The Writer’s Block Transcripts: A Q&A with Willie Perdomo
On June 18, 2015, Willie Perdomo came to City of Asylum to participate in the fifth annual reading by Cave Canem poets. Cave Canem, an African American poetry organization, was founded by Toi Dericotte and Cornelius Eady in 1996.
Willie Perdomo is the author of The Essential Hits of Shorty Bon Bon, a finalist for the National Book Critics Circle Award in Poetry, and Smoking Lovely, winner of the PEN Beyond Margins Award, as well as Where a Nickel Costs a Dime, a finalist for the Poetry Society of America Norma Farber First Book Award. He has been the recipient of the Woolrich Fellowship in Creative Writing at Columbia University and a two-time fellowship with the New York Foundation for the Arts. Willie Perdomo read with Amber Flora Thomas and Cornelius Eady in the Alphabet City Tent on Sampsonia Way.
Before the reading, Willie talked briefly with Sampsonia Way about the influence of landscape on his work, the sacred space of poetry, and the voices that call to him as a writer.
How does landscape and location influence your writing process?
It’s interesting you ask. I miss walking in New York City. I live in New Hampshire now. I think the sense of relationship that I have to city blocks as a way of looking at the world, is something that I’ve missed. I think that the cityscape was so vital to my sense of imagery, the way I heard language, my relationship and negotiation of space. When you asked that question I think of Frederico García Lorca walking through Harlem heartbroken and how monstrous the cityscape looked. I’m always interested in how one interprets a landscape based on one’s unconsciousness or how one feels in a given moment. I’m always thinking about the city.
How have you seen the increase of racial tensions in the United States play out in your poetry community?
There’s always been a tradition of black poetry to do what they call speaking truth to power, or at least bearing witness and coming back with some testimony. It also seems to me, and I think maybe this is more personal than anything else, that we tend to use poetry to preserve our sense of dream, our dream space, even. There are some spaces that should be sacred. Even if we negotiate some sort of oppression, we still have to preserve some of that space so that we can get in touch with our silences, and be able to process those silences. If not process, at the very least mediate them.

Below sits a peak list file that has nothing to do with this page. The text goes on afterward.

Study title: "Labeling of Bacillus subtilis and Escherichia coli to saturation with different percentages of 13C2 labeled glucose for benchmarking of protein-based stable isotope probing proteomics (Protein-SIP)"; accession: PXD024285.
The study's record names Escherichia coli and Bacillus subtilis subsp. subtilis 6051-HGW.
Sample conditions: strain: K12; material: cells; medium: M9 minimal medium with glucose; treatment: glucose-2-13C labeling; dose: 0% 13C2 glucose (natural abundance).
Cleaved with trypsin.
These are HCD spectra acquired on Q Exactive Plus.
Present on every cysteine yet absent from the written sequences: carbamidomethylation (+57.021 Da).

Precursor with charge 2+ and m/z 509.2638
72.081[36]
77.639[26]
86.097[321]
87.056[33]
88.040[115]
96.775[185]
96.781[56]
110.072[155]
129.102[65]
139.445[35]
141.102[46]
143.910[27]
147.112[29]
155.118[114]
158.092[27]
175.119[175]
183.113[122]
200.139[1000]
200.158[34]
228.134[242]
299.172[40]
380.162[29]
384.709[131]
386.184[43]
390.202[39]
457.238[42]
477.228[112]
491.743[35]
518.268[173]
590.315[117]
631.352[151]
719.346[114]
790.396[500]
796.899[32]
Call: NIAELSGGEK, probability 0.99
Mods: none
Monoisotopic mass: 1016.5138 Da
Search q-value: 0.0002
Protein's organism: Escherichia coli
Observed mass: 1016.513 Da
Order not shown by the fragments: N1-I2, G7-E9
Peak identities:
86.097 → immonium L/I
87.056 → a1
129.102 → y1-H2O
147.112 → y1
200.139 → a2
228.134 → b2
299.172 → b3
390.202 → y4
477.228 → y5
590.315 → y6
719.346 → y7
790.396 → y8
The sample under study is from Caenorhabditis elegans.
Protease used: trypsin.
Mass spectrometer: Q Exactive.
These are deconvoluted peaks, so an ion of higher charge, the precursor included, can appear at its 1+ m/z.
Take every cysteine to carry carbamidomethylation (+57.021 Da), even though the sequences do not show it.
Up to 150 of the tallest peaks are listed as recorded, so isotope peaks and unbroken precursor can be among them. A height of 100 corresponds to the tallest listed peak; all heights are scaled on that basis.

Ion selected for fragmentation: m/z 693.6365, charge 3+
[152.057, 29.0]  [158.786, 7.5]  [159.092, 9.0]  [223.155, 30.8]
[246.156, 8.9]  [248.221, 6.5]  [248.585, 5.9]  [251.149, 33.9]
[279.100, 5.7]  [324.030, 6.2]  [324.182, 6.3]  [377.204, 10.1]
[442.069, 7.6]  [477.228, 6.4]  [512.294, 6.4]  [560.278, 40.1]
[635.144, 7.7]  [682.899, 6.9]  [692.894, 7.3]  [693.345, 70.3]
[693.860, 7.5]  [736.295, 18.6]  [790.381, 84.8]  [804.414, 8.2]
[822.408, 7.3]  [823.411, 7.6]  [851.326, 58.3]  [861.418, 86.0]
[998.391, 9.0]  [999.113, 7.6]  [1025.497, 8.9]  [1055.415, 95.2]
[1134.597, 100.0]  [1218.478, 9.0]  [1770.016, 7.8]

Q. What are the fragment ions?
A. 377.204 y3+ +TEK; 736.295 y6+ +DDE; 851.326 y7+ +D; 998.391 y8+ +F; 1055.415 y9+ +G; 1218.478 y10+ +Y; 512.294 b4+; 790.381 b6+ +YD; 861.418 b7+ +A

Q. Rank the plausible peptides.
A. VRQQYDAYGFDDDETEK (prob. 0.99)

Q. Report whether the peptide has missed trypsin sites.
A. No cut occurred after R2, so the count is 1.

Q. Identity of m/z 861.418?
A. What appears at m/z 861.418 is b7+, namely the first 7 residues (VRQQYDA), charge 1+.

Is writing a compulsion for you?
No. I think writing is like trying to walk on a rooftop ledge without falling sometimes. I think writing is a way of tapping into some sort of desire to re-imagine. It’s a way that I can communicate with ghosts. Especially this last time out for me, in terms of my last collection, it’s interesting the level of communication you can have with someone you’ve never met. It takes up a lot of narrative space, the legend of your family. That’s when writing takes on a whole different proposition for me.
What are some of your obsessions as a poet?
I can only speak from project to project. I think right now I’m vested in recalling the chosen family that I had with the friends I grew up with in East Harlem. They seem to be calling me now. There’s this one question that one of them keeps asking me. He keeps asking me, “Yo, when are you going to write that story about us?” And the game has started, I think. The level of trauma and stress that my generation has experienced is something that I’ve started to finally realize. It helps having someone on the other side asking you to tell them that story because you have a sense of your audience now.